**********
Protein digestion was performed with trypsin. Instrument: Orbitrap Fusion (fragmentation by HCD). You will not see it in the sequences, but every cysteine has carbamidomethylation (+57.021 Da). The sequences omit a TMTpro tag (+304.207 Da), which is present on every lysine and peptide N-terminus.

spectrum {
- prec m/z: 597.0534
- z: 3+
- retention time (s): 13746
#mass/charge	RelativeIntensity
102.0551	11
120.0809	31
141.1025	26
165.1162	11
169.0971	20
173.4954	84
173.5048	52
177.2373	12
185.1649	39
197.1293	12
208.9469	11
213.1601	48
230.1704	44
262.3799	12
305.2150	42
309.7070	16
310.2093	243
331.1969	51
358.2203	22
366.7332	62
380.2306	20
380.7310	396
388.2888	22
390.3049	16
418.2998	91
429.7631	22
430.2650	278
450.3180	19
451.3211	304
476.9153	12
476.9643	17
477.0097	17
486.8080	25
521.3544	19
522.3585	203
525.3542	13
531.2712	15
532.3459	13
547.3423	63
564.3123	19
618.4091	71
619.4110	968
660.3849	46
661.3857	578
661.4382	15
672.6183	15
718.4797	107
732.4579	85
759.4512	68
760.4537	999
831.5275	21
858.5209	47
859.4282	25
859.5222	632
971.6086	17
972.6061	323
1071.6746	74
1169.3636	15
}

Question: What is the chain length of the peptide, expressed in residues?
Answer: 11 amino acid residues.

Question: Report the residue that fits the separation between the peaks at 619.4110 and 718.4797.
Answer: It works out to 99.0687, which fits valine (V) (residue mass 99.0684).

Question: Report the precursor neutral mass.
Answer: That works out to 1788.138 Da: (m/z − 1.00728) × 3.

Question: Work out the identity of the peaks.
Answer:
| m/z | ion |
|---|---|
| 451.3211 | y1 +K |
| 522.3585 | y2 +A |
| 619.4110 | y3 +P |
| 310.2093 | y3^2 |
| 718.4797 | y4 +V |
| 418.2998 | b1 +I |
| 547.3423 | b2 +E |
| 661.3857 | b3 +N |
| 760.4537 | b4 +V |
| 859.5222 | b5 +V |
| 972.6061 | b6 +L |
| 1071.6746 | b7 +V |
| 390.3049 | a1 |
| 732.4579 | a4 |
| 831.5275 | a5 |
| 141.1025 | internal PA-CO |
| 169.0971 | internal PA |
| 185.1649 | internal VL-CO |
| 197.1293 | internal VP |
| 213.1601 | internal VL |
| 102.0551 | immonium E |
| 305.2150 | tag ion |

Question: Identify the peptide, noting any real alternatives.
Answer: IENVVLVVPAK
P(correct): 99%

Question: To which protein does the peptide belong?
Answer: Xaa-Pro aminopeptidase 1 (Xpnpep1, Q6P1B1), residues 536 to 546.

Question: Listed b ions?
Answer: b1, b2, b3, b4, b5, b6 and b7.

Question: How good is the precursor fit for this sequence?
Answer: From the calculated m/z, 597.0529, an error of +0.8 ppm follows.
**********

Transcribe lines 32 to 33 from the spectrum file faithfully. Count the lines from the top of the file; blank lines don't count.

429.7631	22
430.2650	278